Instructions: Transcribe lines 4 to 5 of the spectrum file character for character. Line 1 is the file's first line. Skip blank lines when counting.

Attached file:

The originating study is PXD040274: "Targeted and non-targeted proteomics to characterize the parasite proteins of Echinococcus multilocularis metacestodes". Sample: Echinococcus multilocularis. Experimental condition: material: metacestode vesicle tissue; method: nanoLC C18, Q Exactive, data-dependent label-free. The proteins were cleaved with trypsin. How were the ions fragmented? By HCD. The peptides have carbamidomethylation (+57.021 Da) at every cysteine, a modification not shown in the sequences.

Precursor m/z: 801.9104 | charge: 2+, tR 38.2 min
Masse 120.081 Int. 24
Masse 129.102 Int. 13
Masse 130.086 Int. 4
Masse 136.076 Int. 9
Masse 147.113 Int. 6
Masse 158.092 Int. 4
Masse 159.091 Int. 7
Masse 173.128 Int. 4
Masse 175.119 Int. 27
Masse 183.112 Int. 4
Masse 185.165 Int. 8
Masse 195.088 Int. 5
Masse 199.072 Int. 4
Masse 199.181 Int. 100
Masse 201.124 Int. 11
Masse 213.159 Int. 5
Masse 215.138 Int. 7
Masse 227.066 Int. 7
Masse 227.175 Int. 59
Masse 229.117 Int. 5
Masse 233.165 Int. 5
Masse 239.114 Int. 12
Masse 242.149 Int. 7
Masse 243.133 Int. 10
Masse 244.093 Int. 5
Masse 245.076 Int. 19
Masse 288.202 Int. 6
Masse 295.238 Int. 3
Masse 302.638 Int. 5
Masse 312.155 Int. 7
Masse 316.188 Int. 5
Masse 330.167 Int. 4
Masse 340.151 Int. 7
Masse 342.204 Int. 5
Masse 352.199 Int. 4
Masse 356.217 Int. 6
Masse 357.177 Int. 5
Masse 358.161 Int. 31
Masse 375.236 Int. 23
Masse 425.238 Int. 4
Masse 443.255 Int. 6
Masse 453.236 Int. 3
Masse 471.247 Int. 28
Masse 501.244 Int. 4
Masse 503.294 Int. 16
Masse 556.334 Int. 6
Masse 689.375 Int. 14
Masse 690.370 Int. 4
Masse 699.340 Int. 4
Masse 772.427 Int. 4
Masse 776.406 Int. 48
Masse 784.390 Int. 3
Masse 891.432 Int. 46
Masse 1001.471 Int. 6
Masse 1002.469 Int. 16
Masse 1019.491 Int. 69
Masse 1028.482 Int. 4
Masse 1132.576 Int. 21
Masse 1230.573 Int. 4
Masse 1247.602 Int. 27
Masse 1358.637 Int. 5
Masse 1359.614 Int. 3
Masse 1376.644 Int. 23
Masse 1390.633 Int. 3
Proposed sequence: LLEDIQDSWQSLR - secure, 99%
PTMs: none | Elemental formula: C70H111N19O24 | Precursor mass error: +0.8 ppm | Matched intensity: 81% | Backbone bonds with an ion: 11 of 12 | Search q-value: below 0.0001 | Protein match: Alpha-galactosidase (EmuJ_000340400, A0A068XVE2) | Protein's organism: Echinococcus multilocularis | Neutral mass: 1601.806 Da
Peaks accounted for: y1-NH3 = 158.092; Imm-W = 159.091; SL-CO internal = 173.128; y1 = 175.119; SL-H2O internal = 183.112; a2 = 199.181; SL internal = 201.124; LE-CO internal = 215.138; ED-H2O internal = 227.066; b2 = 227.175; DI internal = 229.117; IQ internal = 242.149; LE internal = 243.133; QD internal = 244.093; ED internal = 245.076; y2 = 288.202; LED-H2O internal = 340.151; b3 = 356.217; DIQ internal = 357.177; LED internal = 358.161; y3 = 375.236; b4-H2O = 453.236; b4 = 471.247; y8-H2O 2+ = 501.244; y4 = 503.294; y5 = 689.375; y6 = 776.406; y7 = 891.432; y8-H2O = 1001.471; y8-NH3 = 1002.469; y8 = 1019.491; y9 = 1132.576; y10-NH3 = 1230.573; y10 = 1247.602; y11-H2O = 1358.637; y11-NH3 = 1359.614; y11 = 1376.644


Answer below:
Masse 129.102 Int. 13
Masse 130.086 Int. 4